Whether you are learning new or looking to refresh, there is a vast amount of teaching tools online if you take the time to explore. 

part of an environment study I am creating based on posts at cghub

Unlike many of my peers I have no aspirations to marry my love of art with my love of gaming. I have no delusions of large company employment or desire to ‘break into’ that industry. My goal, rather, is one that betters my skill and provides me with the opportunity to provide for myself financially.

My recent dabbling in concept art tutorials has lead me to a plethora (yes i said plethora) of digital painting techniques that are helping me get closer to effectively creating, digitally, what I have been creating with traditional media for years. There are a lot of concepts, ideas, techniques, and principals that go into every piece of concept art and it is something worth noting.

A WIP, or, Work-In-Progress for the "vector art" portion of my portfolio.

Which brings me to the long winded point of this blog tangent. 

After some recent discussion with fellow artists about whether or not video games should be considered an art form, I ask you to consider, if you will, the amount of creativity that goes into all stages of this craft. Within the ideas of concept art alone, it is difficult to dispute that games are art. A concept artist may be required for nothing more than preliminary artwork, or may be required to be part of a creative team until a project reaches fruition. While it is necessary to have the skills of a fine artist, a concept artist must also be able to work to strict deadlines in the capacity of a graphic designer.*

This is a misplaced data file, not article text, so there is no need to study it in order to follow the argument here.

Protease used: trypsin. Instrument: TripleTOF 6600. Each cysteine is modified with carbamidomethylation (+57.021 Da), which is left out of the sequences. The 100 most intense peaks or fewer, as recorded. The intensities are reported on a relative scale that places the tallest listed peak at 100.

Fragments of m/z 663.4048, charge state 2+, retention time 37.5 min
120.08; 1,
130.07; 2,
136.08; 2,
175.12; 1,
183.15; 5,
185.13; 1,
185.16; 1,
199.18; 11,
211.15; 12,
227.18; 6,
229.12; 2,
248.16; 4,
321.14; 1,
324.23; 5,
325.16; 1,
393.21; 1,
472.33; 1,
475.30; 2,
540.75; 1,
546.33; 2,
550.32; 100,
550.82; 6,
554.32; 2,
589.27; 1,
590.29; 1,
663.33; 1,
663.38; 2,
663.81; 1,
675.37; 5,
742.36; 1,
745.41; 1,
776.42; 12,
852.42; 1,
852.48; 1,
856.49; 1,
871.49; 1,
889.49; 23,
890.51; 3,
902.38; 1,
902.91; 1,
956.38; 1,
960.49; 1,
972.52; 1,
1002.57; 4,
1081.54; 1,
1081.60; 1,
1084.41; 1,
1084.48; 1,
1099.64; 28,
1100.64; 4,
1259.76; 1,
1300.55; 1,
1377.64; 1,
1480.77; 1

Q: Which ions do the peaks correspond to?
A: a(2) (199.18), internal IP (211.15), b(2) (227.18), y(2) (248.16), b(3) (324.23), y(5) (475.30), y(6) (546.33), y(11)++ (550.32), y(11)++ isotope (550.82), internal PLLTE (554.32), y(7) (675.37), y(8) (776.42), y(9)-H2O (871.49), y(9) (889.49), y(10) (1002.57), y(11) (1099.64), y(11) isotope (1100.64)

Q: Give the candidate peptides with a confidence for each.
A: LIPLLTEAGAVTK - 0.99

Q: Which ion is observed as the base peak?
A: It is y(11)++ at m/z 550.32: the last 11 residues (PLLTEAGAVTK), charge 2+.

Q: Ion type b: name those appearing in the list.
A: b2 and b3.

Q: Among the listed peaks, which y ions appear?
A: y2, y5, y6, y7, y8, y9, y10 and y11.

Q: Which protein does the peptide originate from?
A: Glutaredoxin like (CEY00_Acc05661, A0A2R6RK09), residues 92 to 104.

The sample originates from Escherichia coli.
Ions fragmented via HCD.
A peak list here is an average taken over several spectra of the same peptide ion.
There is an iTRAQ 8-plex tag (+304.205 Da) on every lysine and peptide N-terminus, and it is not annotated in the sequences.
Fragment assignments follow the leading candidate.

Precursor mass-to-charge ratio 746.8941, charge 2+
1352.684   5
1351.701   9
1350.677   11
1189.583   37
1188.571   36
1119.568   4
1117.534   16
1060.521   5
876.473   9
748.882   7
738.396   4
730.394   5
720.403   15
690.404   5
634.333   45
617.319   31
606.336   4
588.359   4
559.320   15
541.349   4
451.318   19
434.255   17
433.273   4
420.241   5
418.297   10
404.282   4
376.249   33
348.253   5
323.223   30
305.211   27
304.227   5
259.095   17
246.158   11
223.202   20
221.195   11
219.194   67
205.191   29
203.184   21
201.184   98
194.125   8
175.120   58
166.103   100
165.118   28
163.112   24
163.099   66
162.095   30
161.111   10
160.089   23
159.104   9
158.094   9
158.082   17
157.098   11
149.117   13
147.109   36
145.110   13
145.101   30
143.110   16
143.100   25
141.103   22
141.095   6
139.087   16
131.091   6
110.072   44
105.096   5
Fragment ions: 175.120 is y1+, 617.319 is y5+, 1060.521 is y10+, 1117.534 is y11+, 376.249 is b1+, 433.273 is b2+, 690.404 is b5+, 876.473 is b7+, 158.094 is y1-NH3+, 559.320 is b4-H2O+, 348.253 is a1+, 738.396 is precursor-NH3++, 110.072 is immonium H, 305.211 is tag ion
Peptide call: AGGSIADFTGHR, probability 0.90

Character Sketch based on my creative writing

As an artist who has considered herself “just starting out” for almost a decade now, it’s time to get real about it. It’s easy to get into the trap of doing work for friends or family, or even colleagues, for free because you are ‘just starting’ or because ‘it will be good for [your] portfolio’, but the harsh truth I’ve learned is that this practice weakens the freelance market for everyone (and is never worth the inevitable trouble it will become).  My artistic goals in 2012 will include defining/developing my skills further, publishing my 4th illustrated children’s book, obtaining steady ongoing work to help me with the financial realities of life, continuing to work only with teams who are passionate about their projects, continued implementation of  work agreement contracts, and finally (and most importantly) no more working for free.